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Rossi F.,The Second University of Naples | Bellini G.,The Second University of Naples | Torella M.,The Second University of Naples | Tortora C.,The Second University of Naples | And 10 more authors.
British Journal of Pharmacology | Year: 2014

Background and Purpose Osteoporosis is a condition characterized by a decrease in bone density, which decreases its strength and results in fragile bones. The endocannabinoid/endovanilloid system has been shown to be involved in the regulation of skeletal remodelling. The aim of this study was to investigate the possible modulation of bone mass mediated by the transient receptor potential vanilloid type 1 channel (TRPV1) in vivo and in vitro. Experimental Approach A multidisciplinary approach, including biomolecular, biochemical and morphological analysis, was used to investigate the involvement of TRPV1 in changes in bone density in vivo and osteoclast activity in vitro, in wild-type and Trpv1-/- mice, that had undergone ovariectomy or had a sham operation. Key Results Genetic deletion of Trpv1 as well as pharmacological inhibition/desensitization of TRPV1 signalling dramatically reduced the osteoclast activity in vitro and prevented the ovariectomy-induced bone loss in vivo, whereas the expression of cannabinoid type 2 (CB2) receptors was increased. Conclusions and Implications These findings highlight the pivotal role TRPV1 channels play in bone resorption and suggest a possible cross-talk between TRPV1 and CB2 receptors. Based on these results, hybrid compounds acting on both TRPV1 and CB2 receptors in an opposite manner could provide a future pharmacological tool for the treatment of diseases associated with disturbances in the bone remodelling process. Linked Articles This article is part of a themed section on the pharmacology of TRP channels. To view the other articles in this section visit http://dx.doi.org/10. 1111/bph.2014.171.issue-10 © 2013 The British Pharmacological Society. Source

Rossi F.,The Second University of Naples | Bernardo M.E.,IRCCS Bambino Gesu Children Hospital | Bellini G.,The Second University of Naples | Luongo L.,The Second University of Naples | And 17 more authors.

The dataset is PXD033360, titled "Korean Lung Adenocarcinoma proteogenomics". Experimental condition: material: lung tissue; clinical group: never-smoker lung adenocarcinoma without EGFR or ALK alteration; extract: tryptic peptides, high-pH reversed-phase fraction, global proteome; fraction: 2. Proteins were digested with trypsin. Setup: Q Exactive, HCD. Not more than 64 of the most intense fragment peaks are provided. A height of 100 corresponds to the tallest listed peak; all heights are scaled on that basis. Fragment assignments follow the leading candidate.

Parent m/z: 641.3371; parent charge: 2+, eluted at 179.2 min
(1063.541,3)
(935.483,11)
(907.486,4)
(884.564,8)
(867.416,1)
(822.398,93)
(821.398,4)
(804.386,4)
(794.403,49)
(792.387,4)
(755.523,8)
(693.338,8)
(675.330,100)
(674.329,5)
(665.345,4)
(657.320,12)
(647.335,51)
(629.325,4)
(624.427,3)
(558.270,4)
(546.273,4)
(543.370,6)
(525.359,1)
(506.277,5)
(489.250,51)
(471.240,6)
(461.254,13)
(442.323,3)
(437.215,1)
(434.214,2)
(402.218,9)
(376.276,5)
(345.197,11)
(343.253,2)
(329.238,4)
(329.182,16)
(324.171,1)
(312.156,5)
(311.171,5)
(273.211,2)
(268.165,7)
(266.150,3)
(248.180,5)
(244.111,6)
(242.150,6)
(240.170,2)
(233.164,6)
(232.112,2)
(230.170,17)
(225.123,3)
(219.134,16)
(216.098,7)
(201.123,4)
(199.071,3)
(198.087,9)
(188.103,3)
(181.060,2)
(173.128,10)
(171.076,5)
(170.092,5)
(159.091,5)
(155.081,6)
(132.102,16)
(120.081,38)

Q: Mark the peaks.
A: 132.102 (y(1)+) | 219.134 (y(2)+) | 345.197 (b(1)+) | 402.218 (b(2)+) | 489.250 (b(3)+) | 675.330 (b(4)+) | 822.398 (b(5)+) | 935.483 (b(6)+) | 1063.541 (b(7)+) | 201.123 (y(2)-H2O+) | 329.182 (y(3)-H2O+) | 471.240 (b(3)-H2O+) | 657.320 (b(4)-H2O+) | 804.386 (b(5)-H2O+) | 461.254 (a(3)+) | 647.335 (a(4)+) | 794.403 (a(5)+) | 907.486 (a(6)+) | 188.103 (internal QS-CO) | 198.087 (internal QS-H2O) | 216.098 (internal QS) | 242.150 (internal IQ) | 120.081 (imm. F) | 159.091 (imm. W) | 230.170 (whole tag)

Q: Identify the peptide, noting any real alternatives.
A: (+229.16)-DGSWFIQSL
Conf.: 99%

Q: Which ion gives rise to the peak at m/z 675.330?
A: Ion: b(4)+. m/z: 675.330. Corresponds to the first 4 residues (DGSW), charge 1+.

PLoS ONE | Year: 2013

Mesenchymal stromal cells are non-hematopoietic, multipotent progenitor cells producing cytokines, chemokines, and extracellular matrix proteins that support hematopoietic stem cell survival and engraftment, influence immune effector cell development, maturation, and function, and inhibit alloreactive T-cell responses. The immunosuppressive properties of human mesenchymal stromal cells have attracted much attention from immunologists, stem cell biologists and clinicians. Recently, the presence of the endocannabinoid system in hematopoietic and neural stem cells has been demonstrated. Endocannabinoids, mainly acting through the cannabinoid receptor subtype 2, are able to modulate cytokine release and to act as immunosuppressant when added to activated T lymphocytes. In the present study, we have investigated, through a multidisciplinary approach, the involvement of the endocannabinoids in migration, viability and cytokine release of human mesenchymal stromal cells. We show, for the first time, that cultures of human mesenchymal stromal cells express all of the components of the endocannabinoid system, suggesting a potential role for the cannabinoid CB2 receptor as a mediator of anti-inflammatory properties of human mesenchymal stromal cells, as well as of their survival pathways and their capability to home and migrate towards endocannabinoid sources. © 2013 Rossi et al. Source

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